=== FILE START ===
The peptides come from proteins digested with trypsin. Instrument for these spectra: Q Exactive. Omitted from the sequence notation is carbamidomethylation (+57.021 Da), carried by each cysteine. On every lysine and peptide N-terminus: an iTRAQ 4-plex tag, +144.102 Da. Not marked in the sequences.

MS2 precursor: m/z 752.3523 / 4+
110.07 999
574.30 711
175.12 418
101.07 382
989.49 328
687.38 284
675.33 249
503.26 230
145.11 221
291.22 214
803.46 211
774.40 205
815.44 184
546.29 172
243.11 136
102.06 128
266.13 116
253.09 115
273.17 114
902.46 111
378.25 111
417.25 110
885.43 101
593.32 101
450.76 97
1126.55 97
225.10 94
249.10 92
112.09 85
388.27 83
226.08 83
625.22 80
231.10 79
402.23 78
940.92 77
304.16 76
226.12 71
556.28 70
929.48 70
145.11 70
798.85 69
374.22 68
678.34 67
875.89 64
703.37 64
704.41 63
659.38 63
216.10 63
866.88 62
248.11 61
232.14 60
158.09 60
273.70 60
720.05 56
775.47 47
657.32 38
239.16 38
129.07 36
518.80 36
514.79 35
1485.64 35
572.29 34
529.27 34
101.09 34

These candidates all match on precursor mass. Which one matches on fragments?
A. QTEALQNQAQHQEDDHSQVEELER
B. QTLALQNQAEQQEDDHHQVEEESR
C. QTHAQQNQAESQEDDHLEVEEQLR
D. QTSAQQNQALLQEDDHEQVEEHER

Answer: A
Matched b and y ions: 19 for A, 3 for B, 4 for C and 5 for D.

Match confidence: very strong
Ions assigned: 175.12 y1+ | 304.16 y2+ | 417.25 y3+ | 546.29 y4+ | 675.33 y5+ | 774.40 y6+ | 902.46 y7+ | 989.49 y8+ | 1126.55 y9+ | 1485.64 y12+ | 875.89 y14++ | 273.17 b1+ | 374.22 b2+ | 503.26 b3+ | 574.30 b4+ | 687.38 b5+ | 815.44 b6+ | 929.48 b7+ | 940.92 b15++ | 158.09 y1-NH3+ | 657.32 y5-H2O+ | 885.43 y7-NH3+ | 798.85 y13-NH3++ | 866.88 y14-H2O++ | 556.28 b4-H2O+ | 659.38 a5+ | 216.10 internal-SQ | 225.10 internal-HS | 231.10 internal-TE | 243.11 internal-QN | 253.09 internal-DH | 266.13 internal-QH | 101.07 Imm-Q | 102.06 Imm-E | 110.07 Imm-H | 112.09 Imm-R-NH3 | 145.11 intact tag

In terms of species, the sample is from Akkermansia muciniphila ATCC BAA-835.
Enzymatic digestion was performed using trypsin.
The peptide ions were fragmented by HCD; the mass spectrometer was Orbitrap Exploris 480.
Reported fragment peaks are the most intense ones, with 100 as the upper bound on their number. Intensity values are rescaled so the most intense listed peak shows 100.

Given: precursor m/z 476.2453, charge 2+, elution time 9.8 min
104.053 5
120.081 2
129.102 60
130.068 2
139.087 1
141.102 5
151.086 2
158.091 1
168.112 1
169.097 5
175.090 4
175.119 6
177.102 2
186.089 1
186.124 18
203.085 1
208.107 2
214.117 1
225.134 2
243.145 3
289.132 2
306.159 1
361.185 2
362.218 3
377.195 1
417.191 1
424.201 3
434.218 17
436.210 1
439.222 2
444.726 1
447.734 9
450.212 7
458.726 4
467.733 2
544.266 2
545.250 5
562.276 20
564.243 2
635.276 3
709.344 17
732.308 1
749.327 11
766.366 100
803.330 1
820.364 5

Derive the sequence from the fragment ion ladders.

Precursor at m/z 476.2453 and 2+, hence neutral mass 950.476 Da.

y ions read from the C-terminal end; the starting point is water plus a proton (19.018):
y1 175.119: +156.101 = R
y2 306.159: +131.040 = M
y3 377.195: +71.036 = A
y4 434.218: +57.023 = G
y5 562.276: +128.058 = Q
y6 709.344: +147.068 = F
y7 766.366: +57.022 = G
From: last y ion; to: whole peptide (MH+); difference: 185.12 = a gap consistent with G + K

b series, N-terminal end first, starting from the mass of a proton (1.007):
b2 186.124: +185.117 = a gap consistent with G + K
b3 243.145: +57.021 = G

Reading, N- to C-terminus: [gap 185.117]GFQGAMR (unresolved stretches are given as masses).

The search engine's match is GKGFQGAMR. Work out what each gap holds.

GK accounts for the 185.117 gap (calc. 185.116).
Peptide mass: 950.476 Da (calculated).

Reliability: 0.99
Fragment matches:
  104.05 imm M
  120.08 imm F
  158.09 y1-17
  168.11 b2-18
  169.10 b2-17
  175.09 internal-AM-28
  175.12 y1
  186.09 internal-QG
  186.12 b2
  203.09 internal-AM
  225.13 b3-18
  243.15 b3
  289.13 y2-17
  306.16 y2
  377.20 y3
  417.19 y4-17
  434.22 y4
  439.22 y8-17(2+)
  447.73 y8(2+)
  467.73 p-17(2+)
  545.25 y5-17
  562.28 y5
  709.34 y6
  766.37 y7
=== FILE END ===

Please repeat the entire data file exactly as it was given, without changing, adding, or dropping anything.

The peptides come from proteins digested with trypsin. Instrument for these spectra: Q Exactive. Omitted from the sequence notation is carbamidomethylation (+57.021 Da), carried by each cysteine. On every lysine and peptide N-terminus: an iTRAQ 4-plex tag, +144.102 Da. Not marked in the sequences.

MS2 precursor: m/z 752.3523 / 4+
110.07 999
574.30 711
175.12 418
101.07 382
989.49 328
687.38 284
675.33 249
503.26 230
145.11 221
291.22 214
803.46 211
774.40 205
815.44 184
546.29 172
243.11 136
102.06 128
266.13 116
253.09 115
273.17 114
902.46 111
378.25 111
417.25 110
885.43 101
593.32 101
450.76 97
1126.55 97
225.10 94
249.10 92
112.09 85
388.27 83
226.08 83
625.22 80
231.10 79
402.23 78
940.92 77
304.16 76
226.12 71
556.28 70
929.48 70
145.11 70
798.85 69
374.22 68
678.34 67
875.89 64
703.37 64
704.41 63
659.38 63
216.10 63
866.88 62
248.11 61
232.14 60
158.09 60
273.70 60
720.05 56
775.47 47
657.32 38
239.16 38
129.07 36
518.80 36
514.79 35
1485.64 35
572.29 34
529.27 34
101.09 34

These candidates all match on precursor mass. Which one matches on fragments?
A. QTEALQNQAQHQEDDHSQVEELER
B. QTLALQNQAEQQEDDHHQVEEESR
C. QTHAQQNQAESQEDDHLEVEEQLR
D. QTSAQQNQALLQEDDHEQVEEHER

Answer: A
Matched b and y ions: 19 for A, 3 for B, 4 for C and 5 for D.

Match confidence: very strong
Ions assigned: 175.12 y1+ | 304.16 y2+ | 417.25 y3+ | 546.29 y4+ | 675.33 y5+ | 774.40 y6+ | 902.46 y7+ | 989.49 y8+ | 1126.55 y9+ | 1485.64 y12+ | 875.89 y14++ | 273.17 b1+ | 374.22 b2+ | 503.26 b3+ | 574.30 b4+ | 687.38 b5+ | 815.44 b6+ | 929.48 b7+ | 940.92 b15++ | 158.09 y1-NH3+ | 657.32 y5-H2O+ | 885.43 y7-NH3+ | 798.85 y13-NH3++ | 866.88 y14-H2O++ | 556.28 b4-H2O+ | 659.38 a5+ | 216.10 internal-SQ | 225.10 internal-HS | 231.10 internal-TE | 243.11 internal-QN | 253.09 internal-DH | 266.13 internal-QH | 101.07 Imm-Q | 102.06 Imm-E | 110.07 Imm-H | 112.09 Imm-R-NH3 | 145.11 intact tag

In terms of species, the sample is from Akkermansia muciniphila ATCC BAA-835.
Enzymatic digestion was performed using trypsin.
The peptide ions were fragmented by HCD; the mass spectrometer was Orbitrap Exploris 480.
Reported fragment peaks are the most intense ones, with 100 as the upper bound on their number. Intensity values are rescaled so the most intense listed peak shows 100.

Given: precursor m/z 476.2453, charge 2+, elution time 9.8 min
104.053 5
120.081 2
129.102 60
130.068 2
139.087 1
141.102 5
151.086 2
158.091 1
168.112 1
169.097 5
175.090 4
175.119 6
177.102 2
186.089 1
186.124 18
203.085 1
208.107 2
214.117 1
225.134 2
243.145 3
289.132 2
306.159 1
361.185 2
362.218 3
377.195 1
417.191 1
424.201 3
434.218 17
436.210 1
439.222 2
444.726 1
447.734 9
450.212 7
458.726 4
467.733 2
544.266 2
545.250 5
562.276 20
564.243 2
635.276 3
709.344 17
732.308 1
749.327 11
766.366 100
803.330 1
820.364 5

Derive the sequence from the fragment ion ladders.

Precursor at m/z 476.2453 and 2+, hence neutral mass 950.476 Da.

y ions read from the C-terminal end; the starting point is water plus a proton (19.018):
y1 175.119: +156.101 = R
y2 306.159: +131.040 = M
y3 377.195: +71.036 = A
y4 434.218: +57.023 = G
y5 562.276: +128.058 = Q
y6 709.344: +147.068 = F
y7 766.366: +57.022 = G
From: last y ion; to: whole peptide (MH+); difference: 185.12 = a gap consistent with G + K

b series, N-terminal end first, starting from the mass of a proton (1.007):
b2 186.124: +185.117 = a gap consistent with G + K
b3 243.145: +57.021 = G

Reading, N- to C-terminus: [gap 185.117]GFQGAMR (unresolved stretches are given as masses).

The search engine's match is GKGFQGAMR. Work out what each gap holds.

GK accounts for the 185.117 gap (calc. 185.116).
Peptide mass: 950.476 Da (calculated).

Reliability: 0.99
Fragment matches:
  104.05 imm M
  120.08 imm F
  158.09 y1-17
  168.11 b2-18
  169.10 b2-17
  175.09 internal-AM-28
  175.12 y1
  186.09 internal-QG
  186.12 b2
  203.09 internal-AM
  225.13 b3-18
  243.15 b3
  289.13 y2-17
  306.16 y2
  377.20 y3
  417.19 y4-17
  434.22 y4
  439.22 y8-17(2+)
  447.73 y8(2+)
  467.73 p-17(2+)
  545.25 y5-17
  562.28 y5
  709.34 y6
  766.37 y7